A lawsuit seeking to remove a Jesus statue from a ski slope in Montana will be heard before the Ninth Circuit Court of Appeals.
Known as the "Big Mountain Jesus" and located in Whitefish, briefs were filed by multiple parties to the Ninth Circuit, which will then schedule oral arguments for the case.
The lawsuit was brought by the Madison, Wisconsin-based group the Freedom From Religion Foundation.
One of the defenders of the statue is the Becket Fund for Religious Liberty. Eric Baxter, senior counsel with the Becket Fund, told The Christian Post that the lawsuit "should have been dismissed from the beginning."
"The statue has been on the mountain for 60 years without a complaint. Freedom From Religion Foundation spent more than six months trying to find someone who was willing to sue," said Baxter.
"That should tell the court that those who finally agreed to sue had not been injured in a way that justifies a lawsuit."
At present, both sides have filed their main briefs, with the FFRF having until May 14 to file a final reply to the briefs made on behalf of "Big Mountain Jesus," according to Baxter.
In 1953, the Knights of Columbus built a monument at Big Mountain commemorating the sacrifices of World War II American soldiers. Dedicated in 1954, it included a statue of Jesus with arms outstretched.
The monument also included a plaque dedicated to WWII soldiers. "Big Mountain Jesus" was built and is maintained by private efforts, and every 10 years the permit is renewed with the Flathead National Forest.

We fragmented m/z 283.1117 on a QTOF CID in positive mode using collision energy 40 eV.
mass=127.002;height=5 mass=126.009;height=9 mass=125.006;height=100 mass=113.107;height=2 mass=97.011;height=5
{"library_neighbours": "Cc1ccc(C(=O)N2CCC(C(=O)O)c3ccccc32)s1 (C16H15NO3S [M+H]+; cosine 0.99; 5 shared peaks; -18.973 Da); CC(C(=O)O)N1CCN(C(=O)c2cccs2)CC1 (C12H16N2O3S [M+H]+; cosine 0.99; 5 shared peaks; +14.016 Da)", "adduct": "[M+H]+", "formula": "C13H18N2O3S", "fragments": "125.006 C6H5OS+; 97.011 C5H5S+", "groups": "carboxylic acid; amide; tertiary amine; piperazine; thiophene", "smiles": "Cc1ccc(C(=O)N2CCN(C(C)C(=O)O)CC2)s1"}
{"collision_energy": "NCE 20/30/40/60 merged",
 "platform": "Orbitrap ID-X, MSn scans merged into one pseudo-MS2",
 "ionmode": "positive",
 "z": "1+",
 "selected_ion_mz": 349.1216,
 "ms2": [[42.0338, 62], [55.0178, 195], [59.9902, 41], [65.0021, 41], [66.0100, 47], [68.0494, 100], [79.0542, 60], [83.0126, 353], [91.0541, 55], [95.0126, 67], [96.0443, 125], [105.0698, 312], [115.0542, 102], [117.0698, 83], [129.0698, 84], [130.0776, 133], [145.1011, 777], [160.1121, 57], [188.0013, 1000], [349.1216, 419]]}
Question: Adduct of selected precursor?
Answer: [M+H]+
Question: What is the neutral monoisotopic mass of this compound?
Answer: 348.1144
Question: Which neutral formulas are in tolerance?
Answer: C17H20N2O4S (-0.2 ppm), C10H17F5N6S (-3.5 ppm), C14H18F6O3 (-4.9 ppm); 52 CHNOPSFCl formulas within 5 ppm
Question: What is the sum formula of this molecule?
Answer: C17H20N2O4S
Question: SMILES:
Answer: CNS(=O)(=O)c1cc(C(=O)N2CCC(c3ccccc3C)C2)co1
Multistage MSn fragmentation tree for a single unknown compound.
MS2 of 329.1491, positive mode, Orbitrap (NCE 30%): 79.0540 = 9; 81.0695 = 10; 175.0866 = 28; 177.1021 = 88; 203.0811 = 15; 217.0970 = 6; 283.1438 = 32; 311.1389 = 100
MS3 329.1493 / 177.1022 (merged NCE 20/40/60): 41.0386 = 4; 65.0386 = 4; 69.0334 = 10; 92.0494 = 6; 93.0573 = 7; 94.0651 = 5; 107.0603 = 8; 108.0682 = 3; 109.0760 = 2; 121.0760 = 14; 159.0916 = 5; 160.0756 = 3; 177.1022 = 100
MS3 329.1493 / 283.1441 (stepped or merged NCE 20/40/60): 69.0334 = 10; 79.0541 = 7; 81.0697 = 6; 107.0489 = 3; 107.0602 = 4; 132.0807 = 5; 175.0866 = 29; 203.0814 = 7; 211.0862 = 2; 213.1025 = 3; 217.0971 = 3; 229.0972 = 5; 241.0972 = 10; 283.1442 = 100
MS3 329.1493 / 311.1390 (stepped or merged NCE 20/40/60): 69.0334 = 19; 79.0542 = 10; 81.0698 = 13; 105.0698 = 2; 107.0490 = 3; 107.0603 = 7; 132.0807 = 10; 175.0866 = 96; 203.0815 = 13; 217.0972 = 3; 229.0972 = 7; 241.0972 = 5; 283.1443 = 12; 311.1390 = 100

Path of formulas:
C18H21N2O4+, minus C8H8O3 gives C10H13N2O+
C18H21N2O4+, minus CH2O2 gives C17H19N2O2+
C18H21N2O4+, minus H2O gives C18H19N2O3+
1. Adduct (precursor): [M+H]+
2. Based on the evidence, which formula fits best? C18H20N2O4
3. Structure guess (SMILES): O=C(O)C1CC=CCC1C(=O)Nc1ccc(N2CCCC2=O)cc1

In 2010, FFRF demanded that the forest service not renew the permit. While they initially agreed, public outcry led the service to reconsider. In February 2012, FFRF sued to have "Big Mountain Jesus" removed from the government owned property.
Last June, Chief Judge Dana L. Christensen of the United States District Court for the District of Montana, Missoula Division, dismissed the FFRF's lawsuit.
In a statement regarding the dismissal, FFRF co-presidents Annie Laurie Gaylor and Dan Barker said Christensen's decision was based on "torturous logic."
"FFRF didn't exist 60 years ago, but our Establishment Clause was alive and well," stated Gaylor and Barker.
"When we look at that Jesus statue, we see the continuing efforts of this aggressive, missionizing, male-only Catholic club to deny U.S. women the right to abortion and contraception in the name of Jesus. We also see a disturbing irreverence toward our secular Constitution."
Earlier this year, FFRF opted to file an appeal with the Ninth Circuit, maintaining the argument that as a Catholic shrine "Big Mountain Jesus" being on public land violates the Establishment Clause.
Regarding the future decision of the Ninth Circuit, Baxter of the Becket Fund told CP that he was "optimistic that the Ninth Circuit will get it right."
"There are good cases in the Ninth Circuit stating the obvious: the government does not violate the Establishment Clause when it allows people to speak on public land," said Baxter.
"As long as everyone has equal access, it doesn't matter if their speech is religious or secular. In fact, if the government discriminated against religious speakers, that would be a violation of the Establishment Clause."